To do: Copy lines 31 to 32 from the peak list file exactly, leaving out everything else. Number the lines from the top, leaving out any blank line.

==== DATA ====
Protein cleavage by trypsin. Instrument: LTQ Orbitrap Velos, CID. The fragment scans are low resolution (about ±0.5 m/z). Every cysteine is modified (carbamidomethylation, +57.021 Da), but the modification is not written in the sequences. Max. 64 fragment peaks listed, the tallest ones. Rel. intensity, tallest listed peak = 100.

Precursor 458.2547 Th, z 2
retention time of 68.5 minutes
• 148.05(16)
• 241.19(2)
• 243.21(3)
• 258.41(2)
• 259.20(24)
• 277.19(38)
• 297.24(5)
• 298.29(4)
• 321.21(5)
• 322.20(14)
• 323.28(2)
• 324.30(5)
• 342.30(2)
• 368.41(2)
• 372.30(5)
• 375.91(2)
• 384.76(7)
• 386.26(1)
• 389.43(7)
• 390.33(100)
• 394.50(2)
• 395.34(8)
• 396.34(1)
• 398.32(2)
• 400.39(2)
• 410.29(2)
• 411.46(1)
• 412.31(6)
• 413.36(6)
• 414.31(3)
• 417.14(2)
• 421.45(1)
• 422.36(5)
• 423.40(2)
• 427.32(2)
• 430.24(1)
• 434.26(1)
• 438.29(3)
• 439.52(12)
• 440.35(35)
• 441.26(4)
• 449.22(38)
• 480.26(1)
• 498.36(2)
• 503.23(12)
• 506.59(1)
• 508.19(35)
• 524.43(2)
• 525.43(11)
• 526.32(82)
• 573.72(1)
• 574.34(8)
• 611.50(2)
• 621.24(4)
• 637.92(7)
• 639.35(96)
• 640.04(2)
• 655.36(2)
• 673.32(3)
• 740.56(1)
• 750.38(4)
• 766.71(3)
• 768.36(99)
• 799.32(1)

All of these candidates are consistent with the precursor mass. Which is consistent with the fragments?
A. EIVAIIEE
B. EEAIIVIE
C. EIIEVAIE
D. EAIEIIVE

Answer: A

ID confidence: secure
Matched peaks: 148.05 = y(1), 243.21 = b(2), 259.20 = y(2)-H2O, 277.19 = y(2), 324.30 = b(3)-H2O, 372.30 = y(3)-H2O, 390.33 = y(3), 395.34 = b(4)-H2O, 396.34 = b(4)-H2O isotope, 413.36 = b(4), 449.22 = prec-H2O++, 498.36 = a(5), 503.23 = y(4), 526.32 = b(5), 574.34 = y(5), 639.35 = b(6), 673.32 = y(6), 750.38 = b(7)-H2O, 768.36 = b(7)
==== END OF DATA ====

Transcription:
• 412.31(6)
• 413.36(6)